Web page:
Trauma regulates genes that predict survival
By Jonathan Gitlin, Ph.D.
Science Policy Analyst
Examining a patient's genome seems logical when dealing with, for example, an inherited disease, or a cancer. This month's Genome Advance takes a genomics approach to one of the world's leading causes of death, in this case one that we don't usually associate with genomics — trauma. Traumatic injuries — car accidents, falls, blows, etc. — are the leading cause of death for Americans under the age of 44. Critically injured patients often succumb to multiple organ failure, usually after dealing with infections and the resulting inflammatory response.
A study, published in the journal PLoS Medicine, was conducted by the Inflammation and the Host Response to Injury Large-Scale Collaborative Research Program, and involved a prospective clinical trial that followed 168 severe blunt-force trauma patients at the Massachusetts General Hospital in Boston and leading trauma centers in the United States. The study created "within-patient" gene expression profiles for each patient over a 28-day period following the injury. Blood samples were taken at regular intervals, and these were assayed to see which genes and pathways were being turned on or off over time.
Using the Marshall Multiple organ dysfunction score (which is used in critical care medicine to describe complex clinical outcomes), investigators divided the patients into five subgroups, from those who recovered quickly to those who succumbed to multiple organ failure. With the patients grouped by outcome, the investigators then looked for common patterns of gene expression that might be related to how those patients fared in the ICU.
Several gene pathways did show different patterns of regulation over time between the different groups. These gene pathways are involved in controlling immune function, and in mounting the inflammatory response to infection. Multiple organ failure usually results after the patient contracts an infection that then leads to sepsis, where a localized infection becomes systemic. One such gene pathway, the Toll-like receptor (TLR) signaling pathway, was the subject of this year's Nobel Prize in Medicine.
In particular, two gene pathways stood out following the analysis. Patients who showed an early activation of an important immunological pathway called MHC-II (major histocompatibility complex class II) had the best clinical outcomes. Conversely, in the subgroup of patients with the worst clinical outcome, this gene pathway is rapidly shut down.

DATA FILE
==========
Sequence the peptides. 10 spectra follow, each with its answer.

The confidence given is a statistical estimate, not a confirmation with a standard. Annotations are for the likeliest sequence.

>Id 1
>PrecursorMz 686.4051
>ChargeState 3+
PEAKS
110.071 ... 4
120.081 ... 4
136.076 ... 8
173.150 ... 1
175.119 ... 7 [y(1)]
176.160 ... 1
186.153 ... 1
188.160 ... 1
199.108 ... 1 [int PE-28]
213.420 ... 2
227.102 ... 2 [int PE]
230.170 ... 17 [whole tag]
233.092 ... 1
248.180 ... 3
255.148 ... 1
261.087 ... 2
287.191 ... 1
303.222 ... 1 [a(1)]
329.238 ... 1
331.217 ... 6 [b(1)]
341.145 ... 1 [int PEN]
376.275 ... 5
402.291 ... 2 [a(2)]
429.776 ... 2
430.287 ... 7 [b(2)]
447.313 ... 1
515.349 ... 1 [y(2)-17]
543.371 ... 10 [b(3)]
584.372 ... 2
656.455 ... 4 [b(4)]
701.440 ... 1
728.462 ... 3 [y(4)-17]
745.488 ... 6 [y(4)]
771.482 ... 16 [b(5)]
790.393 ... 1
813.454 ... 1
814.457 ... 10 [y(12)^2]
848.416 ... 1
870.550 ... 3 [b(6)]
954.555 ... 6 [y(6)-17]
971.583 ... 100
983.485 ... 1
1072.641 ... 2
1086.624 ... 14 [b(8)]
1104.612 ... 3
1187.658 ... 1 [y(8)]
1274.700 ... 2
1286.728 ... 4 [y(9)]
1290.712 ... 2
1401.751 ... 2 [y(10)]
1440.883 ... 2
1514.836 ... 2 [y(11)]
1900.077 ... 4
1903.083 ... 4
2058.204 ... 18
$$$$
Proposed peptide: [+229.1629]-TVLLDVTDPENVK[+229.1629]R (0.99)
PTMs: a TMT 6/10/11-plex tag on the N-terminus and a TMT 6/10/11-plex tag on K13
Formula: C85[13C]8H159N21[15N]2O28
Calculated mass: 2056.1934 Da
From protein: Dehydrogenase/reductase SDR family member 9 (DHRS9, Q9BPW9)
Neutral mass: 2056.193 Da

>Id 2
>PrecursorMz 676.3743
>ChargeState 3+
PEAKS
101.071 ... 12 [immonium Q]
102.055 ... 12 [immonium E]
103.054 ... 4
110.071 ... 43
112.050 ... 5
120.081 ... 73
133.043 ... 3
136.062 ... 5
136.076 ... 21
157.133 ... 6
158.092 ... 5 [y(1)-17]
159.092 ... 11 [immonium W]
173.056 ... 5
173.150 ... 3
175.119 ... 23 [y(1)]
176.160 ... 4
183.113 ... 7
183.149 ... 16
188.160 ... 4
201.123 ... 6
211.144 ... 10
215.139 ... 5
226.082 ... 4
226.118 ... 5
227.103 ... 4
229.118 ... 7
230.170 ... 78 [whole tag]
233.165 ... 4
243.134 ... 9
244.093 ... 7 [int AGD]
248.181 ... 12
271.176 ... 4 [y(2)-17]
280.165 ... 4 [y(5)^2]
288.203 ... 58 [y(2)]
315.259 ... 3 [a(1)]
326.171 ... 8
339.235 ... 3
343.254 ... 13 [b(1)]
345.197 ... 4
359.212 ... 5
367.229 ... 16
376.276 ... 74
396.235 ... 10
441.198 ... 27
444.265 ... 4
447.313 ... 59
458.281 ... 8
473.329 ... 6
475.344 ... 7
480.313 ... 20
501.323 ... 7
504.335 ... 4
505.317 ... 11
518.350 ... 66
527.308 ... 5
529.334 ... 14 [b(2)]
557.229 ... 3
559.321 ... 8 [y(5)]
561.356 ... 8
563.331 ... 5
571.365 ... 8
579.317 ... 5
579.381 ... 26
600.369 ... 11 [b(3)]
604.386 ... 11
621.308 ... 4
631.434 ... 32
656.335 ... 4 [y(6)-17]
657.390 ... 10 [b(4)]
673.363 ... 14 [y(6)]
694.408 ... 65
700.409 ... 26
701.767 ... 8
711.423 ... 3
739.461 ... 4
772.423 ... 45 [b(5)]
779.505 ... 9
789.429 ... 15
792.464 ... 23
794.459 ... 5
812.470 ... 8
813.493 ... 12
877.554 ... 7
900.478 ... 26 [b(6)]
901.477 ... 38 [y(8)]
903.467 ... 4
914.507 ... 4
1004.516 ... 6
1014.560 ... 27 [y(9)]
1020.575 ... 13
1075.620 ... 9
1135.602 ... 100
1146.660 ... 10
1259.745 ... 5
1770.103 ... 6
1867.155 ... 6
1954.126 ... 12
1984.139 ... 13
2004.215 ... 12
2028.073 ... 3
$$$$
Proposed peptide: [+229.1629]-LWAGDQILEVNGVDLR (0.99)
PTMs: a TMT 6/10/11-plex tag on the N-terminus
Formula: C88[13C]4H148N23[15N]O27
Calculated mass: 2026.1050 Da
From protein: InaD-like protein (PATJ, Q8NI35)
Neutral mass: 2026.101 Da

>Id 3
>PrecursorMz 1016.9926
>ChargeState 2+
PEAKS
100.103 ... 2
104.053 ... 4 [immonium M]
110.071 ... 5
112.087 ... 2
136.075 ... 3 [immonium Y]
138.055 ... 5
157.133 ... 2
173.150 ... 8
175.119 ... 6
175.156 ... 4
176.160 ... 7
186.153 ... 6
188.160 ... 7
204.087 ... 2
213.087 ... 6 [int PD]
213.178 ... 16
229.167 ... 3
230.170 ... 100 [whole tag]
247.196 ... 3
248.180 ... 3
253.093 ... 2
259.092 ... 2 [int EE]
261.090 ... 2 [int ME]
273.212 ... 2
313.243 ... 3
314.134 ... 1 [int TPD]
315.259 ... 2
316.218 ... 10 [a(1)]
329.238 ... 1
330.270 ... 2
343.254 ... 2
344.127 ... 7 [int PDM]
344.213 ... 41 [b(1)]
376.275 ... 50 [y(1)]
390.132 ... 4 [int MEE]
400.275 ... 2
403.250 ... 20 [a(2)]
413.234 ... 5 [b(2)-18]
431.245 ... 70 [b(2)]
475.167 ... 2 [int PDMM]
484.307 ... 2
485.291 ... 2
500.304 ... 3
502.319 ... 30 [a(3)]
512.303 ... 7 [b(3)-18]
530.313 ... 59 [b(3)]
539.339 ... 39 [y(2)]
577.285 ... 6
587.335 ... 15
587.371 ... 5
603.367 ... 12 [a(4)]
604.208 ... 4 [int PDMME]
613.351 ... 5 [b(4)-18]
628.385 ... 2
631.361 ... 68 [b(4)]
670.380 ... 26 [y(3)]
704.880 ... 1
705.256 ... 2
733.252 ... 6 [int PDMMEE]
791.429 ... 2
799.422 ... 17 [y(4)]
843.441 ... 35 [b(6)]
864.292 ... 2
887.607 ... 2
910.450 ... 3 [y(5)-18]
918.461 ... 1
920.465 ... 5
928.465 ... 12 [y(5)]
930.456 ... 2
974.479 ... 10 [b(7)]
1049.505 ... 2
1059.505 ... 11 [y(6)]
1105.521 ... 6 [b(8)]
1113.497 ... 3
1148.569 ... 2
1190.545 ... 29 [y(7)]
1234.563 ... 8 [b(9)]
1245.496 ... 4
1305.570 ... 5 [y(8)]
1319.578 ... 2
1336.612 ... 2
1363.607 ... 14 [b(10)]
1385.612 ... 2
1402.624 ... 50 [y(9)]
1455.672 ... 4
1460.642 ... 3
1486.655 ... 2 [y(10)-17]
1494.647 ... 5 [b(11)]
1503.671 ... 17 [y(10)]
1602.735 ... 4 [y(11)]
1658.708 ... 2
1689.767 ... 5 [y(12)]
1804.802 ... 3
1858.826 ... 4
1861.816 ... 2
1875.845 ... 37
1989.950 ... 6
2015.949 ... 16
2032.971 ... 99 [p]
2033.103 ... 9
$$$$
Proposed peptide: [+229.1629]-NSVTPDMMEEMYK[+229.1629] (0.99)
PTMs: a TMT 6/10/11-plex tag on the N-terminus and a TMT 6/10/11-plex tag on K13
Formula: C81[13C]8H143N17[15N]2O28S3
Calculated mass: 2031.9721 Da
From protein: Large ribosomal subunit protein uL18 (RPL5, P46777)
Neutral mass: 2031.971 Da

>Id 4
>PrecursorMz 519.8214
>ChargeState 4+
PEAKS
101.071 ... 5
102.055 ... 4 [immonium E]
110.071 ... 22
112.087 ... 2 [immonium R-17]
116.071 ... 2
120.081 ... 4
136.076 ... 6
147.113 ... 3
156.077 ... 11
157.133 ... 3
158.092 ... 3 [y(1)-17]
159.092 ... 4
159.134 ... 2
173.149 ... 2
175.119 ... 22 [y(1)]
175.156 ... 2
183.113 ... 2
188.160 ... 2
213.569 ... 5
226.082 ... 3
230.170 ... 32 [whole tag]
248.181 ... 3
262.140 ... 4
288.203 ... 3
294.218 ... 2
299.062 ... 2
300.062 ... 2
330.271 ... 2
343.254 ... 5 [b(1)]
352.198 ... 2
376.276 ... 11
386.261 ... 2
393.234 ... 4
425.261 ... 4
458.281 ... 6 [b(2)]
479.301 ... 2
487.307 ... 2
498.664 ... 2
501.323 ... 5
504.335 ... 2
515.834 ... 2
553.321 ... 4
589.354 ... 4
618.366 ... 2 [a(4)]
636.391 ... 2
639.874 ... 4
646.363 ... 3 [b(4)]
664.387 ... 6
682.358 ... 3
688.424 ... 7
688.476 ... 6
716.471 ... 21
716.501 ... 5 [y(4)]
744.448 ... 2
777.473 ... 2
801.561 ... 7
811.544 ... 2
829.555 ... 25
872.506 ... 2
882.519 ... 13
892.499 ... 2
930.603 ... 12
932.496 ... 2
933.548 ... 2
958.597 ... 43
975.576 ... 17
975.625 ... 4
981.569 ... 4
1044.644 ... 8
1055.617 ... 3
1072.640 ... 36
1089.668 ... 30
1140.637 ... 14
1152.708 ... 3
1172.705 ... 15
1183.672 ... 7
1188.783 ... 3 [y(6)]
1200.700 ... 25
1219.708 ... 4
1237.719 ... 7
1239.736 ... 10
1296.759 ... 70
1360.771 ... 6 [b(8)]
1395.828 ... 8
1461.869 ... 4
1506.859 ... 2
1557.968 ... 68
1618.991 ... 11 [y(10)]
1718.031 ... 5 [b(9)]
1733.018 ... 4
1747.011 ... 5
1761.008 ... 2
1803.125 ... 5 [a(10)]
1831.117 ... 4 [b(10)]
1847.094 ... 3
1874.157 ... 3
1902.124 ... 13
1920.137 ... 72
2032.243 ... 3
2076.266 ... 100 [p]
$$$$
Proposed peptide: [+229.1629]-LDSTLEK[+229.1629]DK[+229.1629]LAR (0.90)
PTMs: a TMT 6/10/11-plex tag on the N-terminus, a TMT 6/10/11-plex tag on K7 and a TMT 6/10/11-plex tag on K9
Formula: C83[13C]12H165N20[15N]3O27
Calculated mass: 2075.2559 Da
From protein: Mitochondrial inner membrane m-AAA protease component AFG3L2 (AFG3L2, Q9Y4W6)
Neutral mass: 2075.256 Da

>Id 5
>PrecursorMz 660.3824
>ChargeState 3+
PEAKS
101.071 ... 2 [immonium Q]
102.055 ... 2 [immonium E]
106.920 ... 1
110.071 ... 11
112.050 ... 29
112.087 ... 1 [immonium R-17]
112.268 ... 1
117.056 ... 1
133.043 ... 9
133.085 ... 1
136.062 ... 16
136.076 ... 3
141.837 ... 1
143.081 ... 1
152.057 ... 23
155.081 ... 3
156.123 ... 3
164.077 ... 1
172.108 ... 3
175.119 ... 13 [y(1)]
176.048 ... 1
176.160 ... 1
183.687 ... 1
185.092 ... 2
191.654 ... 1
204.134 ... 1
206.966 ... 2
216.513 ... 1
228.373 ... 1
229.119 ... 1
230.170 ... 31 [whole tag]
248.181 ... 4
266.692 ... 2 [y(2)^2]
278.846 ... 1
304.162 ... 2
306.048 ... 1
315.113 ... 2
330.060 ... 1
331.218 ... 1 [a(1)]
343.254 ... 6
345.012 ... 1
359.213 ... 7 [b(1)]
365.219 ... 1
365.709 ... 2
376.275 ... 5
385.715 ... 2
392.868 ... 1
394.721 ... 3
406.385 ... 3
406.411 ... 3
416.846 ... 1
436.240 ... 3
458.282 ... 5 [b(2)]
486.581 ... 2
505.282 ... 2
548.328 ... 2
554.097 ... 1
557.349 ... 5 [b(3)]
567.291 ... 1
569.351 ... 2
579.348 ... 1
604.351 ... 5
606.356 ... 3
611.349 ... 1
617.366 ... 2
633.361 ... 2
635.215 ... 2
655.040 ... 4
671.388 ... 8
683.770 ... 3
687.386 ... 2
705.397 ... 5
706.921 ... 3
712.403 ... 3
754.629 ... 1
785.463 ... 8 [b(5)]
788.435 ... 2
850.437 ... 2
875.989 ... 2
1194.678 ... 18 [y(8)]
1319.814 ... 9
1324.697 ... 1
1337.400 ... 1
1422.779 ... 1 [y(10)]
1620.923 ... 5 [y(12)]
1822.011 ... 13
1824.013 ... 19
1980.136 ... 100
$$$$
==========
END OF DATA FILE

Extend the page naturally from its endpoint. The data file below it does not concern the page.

Likewise, those patients that recovered quickly had an early suppression of another pathway called p38 MAPK, which was activated in the subgroup with the worst clinical outcome. Both of these pathways, as well as the other ones that showed significant alterations in their level of activity, demonstrated that differences between the subgroups were greatest between 40 and 80 hours after injury, suggesting the possibility of using them as biomarkers in critical care medicine to identify at-risk individuals. It may even prove possible to manage these inflammatory pathways with medications before the patient suffers multi-organ system failure.
Although we're still several years away from using a technique like this clinically, this study is one of the first to show that taking a genome-wide approach (instead of just looking at individual genes) might pay dividends even in fields of medicine where such an approach may not seem obvious.
The study, called Dissecting inflammatory complications in critically injured patients by within-patient gene expression changes: a longitudinal clinical genomics study. Desai KH, Tan CS, Leek JT, Maier RV, Tompkins RG, Storey JD; and the Inflammation and the Host Response to Injury Large-Scale Collaborative Research Program. PLoS Medicine, Sep;8(9):e1001093. 2011. [PubMed], was funded by the National Institute of General Medical Sciences, one of the 27 institutes and centers at the National Institutes of Health.
Genome.gov Trauma regulates genes that predict survival